Her black-and-white 16 by 20 inch “Untitled (Film Still #48)” from 1979, numbered ‘2/3’ realized $1,217,000 – a new high for the series, placing it in second place overall after Prince’s $3.4M cowboy.  The image bears a striking resemblance to the pivotal hitch-hiking scene in Milos Forman’s classic Czech New Wave film “Loves of a Blonde”, (1965), where Andula, a small factory town worker hitch-hikes to Prague in a desperate search for love to see her one-night-stand piano playing paramour.

Sherman’s counterfeit film still is the perfect storm for the artist’s obsessions. Played out through a nuanced orchestration of character, setting and composition, the artist stages a scene that captures a frozen moment allowing for the viewer to ceaselessly speculate as to its eventual outcome.  Arguably the most epic image in the entire series (it appears as the end plate in MoMA’s published edition of the complete film stills), Sherman’s image could just possibly stand in for the type of characterization of women that she perpetuated throughout this hugely important body of work.  Fusing the lower popular arts vernacular of the film still within the vehicle of the fine arts, the artist has created a unique hybrid of the sacred and the profane – as if to hold up a mirror – a warning if you will, to the meek and poor in spirit who are no less important than the mightiest of the mighty in our culture.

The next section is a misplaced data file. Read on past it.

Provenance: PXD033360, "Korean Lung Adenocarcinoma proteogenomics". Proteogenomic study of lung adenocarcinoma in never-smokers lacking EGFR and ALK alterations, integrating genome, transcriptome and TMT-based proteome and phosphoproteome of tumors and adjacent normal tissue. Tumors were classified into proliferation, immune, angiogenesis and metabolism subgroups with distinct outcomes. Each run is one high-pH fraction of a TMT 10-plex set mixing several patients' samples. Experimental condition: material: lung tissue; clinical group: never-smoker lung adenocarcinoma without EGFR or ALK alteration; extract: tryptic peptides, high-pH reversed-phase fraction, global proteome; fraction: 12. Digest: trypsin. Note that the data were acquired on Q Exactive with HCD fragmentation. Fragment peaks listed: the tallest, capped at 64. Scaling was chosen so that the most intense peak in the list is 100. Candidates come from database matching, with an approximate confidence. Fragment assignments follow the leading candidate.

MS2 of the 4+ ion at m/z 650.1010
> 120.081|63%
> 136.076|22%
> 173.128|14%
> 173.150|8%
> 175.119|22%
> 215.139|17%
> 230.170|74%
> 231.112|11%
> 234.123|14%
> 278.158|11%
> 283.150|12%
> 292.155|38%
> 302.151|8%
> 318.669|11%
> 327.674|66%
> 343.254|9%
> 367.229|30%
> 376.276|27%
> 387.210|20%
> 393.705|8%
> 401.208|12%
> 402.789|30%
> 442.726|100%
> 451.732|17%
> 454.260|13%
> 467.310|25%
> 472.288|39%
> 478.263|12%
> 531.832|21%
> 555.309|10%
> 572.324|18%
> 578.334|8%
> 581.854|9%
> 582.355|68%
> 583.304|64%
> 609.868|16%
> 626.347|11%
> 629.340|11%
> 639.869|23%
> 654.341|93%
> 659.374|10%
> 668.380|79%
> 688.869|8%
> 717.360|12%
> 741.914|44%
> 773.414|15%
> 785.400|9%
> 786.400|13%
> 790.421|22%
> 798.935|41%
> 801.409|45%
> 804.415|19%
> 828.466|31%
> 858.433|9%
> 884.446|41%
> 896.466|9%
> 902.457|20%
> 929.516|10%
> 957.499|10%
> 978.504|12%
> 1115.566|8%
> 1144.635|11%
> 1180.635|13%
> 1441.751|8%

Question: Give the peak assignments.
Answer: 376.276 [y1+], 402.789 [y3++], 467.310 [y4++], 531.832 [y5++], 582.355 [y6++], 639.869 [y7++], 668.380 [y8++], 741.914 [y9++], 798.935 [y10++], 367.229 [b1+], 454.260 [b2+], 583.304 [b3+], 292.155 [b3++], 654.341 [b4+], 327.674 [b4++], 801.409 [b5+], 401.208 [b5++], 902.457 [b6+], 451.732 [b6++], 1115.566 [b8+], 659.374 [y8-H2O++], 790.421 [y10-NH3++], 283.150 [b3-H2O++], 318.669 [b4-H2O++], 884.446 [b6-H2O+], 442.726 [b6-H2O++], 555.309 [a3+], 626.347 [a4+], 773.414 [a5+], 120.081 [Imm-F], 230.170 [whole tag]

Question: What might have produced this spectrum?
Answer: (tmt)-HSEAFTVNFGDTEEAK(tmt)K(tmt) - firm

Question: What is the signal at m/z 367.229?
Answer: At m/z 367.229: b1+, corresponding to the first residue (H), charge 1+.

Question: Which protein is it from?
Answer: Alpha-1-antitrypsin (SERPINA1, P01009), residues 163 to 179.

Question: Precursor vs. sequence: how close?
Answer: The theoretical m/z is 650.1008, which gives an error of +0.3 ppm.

All of Sherman’s female protagonists provide the narrative of the underdog – continually caught up in some event which invariably leads to a situation where her characters lose control or are on the precipice of doing so.  These are morality tales that provide a blueprint of survival for the rest of us looking on.